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Profile for Jem Shaw > Reviews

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Reviews Written by
Jem Shaw "Jem Shaw" (Stafford, UK)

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Ambassador Cardboard Postal Tube, 50mm diameter x 450mm (Box of 25)
Ambassador Cardboard Postal Tube, 50mm diameter x 450mm (Box of 25)
Price: £13.18

5.0 out of 5 stars Excellent price and ideal size for sending A2 prints, 7 Jun. 2016
Verified Purchase(What is this?)
I've sent several of these out, both within the UK and overseas, and they've come through undamaged and with the contents safe. An A2 print fits nicely inside with little space at each end, thus preventing the picture moving up and down and damaging the edges.

House of Shadows
House of Shadows
Price: £3.45

4.0 out of 5 stars Subtle Chiller, 16 Jan. 2015
Verified Purchase(What is this?)
This review is from: House of Shadows (Kindle Edition)
I bought this book for my wife and picked it up for a leaf-through. Fifty or sixty pages in I realised I was in for the long haul. I've bought some of Ms Herwin's children's books for my grandchildren and always enjoyed her avoidance of "talking down" to her audience. I was intrigued to see that she'd moved into adult women's fiction and this book certainly doesn't disappoint.

Almost by definition, women's fiction isn't my preferred genre, and this is where labels can be a bad thing. House of Shadows has a feminine tone, certainly, but it's far more of a psychological thriller; it sure as hell isn't chick-lit. It's refreshingly understated, with the chills coming from suggestion rather than ghastly apparitions - think Turn of the Screw, not The Devil Rides Out.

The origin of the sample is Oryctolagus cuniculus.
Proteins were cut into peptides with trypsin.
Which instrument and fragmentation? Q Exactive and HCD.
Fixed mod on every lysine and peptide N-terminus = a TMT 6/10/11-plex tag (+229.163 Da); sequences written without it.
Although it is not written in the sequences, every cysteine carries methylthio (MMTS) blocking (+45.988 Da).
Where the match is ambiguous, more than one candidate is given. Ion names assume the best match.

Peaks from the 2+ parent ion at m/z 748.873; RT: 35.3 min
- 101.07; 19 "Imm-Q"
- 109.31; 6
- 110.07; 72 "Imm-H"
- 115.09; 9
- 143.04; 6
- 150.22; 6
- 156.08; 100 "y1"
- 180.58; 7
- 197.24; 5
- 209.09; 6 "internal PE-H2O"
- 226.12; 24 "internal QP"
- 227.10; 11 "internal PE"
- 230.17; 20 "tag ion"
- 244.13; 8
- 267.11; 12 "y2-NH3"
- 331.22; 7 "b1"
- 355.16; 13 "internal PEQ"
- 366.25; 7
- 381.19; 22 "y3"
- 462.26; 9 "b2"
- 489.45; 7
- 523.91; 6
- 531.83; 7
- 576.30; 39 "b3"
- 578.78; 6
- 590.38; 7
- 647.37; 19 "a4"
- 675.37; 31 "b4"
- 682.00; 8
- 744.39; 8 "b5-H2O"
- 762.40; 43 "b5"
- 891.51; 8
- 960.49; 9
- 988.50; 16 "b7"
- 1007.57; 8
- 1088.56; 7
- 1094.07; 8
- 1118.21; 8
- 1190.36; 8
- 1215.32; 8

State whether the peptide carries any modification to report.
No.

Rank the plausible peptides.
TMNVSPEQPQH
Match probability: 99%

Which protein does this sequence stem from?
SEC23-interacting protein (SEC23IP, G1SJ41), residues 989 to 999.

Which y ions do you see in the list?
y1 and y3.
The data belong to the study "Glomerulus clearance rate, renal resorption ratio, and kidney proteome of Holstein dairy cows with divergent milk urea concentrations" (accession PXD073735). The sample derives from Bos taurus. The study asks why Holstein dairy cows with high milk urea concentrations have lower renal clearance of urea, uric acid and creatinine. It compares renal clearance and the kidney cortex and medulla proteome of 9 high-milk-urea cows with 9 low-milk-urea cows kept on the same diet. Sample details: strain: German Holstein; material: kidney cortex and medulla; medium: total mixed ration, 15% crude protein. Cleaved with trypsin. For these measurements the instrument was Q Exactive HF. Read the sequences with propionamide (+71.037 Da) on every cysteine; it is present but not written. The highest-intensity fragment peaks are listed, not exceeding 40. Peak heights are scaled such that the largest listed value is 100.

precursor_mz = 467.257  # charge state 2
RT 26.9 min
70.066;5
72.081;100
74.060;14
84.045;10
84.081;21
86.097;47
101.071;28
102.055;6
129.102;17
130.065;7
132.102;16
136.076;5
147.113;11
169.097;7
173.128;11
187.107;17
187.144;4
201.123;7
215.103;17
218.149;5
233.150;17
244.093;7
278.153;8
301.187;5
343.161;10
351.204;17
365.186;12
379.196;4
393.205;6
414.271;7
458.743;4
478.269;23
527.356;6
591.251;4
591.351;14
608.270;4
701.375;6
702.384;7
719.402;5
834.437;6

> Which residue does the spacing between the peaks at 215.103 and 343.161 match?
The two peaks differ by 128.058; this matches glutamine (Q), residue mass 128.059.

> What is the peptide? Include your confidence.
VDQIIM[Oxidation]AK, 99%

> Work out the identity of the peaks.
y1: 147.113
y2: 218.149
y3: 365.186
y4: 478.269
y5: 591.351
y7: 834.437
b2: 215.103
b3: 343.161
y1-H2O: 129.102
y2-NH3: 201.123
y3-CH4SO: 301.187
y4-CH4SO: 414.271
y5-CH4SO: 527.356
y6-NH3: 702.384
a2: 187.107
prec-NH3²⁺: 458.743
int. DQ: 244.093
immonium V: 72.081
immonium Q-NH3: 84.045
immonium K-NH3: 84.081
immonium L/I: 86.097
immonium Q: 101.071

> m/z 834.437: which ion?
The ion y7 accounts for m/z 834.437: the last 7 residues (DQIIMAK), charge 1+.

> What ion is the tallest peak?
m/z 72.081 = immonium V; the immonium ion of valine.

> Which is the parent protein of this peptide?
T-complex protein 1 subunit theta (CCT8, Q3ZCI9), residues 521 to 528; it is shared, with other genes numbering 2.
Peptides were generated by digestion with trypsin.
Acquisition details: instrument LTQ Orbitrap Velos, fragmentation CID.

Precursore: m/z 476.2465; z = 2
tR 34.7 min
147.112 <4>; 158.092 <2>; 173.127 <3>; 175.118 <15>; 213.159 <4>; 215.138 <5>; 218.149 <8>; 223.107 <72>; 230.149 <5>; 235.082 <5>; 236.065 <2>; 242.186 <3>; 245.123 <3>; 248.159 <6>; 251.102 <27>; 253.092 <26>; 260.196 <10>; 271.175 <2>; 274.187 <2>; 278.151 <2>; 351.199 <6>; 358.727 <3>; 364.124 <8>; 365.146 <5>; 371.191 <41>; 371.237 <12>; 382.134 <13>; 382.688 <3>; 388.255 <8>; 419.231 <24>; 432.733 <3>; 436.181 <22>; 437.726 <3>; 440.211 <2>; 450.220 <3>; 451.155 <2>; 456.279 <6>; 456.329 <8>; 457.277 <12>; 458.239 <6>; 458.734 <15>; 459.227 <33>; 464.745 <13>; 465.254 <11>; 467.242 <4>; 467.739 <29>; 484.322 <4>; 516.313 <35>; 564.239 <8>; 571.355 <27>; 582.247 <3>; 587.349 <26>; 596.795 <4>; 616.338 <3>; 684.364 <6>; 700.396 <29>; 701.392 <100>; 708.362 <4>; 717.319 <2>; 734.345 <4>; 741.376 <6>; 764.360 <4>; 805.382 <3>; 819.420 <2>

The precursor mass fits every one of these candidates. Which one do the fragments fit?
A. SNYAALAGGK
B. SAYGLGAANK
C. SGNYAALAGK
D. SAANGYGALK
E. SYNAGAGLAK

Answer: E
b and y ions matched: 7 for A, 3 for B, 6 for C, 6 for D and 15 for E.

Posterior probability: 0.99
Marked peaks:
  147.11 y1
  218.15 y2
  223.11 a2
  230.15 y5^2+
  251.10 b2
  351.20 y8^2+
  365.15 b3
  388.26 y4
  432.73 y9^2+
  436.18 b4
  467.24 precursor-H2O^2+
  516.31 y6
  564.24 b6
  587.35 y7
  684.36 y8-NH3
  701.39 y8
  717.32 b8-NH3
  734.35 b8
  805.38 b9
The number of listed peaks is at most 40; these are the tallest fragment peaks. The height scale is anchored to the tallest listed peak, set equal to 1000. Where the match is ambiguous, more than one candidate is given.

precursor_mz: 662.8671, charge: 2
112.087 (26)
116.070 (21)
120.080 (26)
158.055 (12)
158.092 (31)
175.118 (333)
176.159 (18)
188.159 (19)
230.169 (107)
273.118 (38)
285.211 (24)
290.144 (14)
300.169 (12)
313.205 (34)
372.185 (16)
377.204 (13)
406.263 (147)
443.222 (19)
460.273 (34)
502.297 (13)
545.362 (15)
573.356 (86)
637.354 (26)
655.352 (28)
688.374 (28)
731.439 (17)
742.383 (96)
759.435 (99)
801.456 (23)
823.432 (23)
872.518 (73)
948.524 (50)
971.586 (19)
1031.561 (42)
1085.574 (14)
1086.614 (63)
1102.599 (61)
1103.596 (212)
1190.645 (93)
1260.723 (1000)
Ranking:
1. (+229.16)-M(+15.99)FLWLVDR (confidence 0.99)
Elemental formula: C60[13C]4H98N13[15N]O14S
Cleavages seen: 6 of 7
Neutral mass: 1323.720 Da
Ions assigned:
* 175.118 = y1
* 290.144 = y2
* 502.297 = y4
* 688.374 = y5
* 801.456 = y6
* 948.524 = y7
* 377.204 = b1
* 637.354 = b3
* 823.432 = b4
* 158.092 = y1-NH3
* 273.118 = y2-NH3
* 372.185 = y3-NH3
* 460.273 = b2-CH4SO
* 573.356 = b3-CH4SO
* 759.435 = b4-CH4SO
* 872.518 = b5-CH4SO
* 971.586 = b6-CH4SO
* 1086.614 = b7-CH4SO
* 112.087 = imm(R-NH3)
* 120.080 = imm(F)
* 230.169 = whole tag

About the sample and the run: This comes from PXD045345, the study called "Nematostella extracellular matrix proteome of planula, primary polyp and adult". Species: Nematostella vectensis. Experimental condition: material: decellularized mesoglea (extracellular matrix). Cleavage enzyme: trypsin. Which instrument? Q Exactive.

The Red Knight
The Red Knight
Price: £1.99

4.0 out of 5 stars Not my genre, but a great read, 24 Aug. 2014
This review is from: The Red Knight (Kindle Edition)
I received this book as a gift and should begin by stating that armour and magic don't figure much in my reading diet. I persevered with it out of courtesy to the giver and discovered a surprisingly good read. The author has avoided the trap of producing yet another imperfect copy of Tolkein or Eddison and writes instead in an earthy, frank voice that is at once surprising and surprisingly effective. At first I struggled with the narrator's use of vernacular - it's unusual to see the word "arse" anywhere but in dialogue - but once I was accustomed to the voice I felt no further problem with it.

I found a couple of areas where the pace flagged a little, but that might be my lack of engagement with the genre. If you're a fan of might and magic and fancy something with more dirt under its fingernails than the usual aseptic fare, this book is well worth your time.

I look forward to future work from this author.

No Parachute: A Classic Account of War in the Air in WWI
No Parachute: A Classic Account of War in the Air in WWI
Price: £6.64

1 of 1 people found the following review helpful
5.0 out of 5 stars The definitive memoir of WW1 flying, 29 Jun. 2014
Verified Purchase(What is this?)
For me this is the first-hand record that says it all. Arthur Gould Lee tells his story with the simple honesty of a young pilot writing home to his wife. This was my principal research source when writing The Larks, so much so that Lee makes a brief cameo appearance in my novel.
Having spent fortunes on disintegrating second hand copies of this book I'm delighted to see it back in print.

Price: £0.99

2 of 2 people found the following review helpful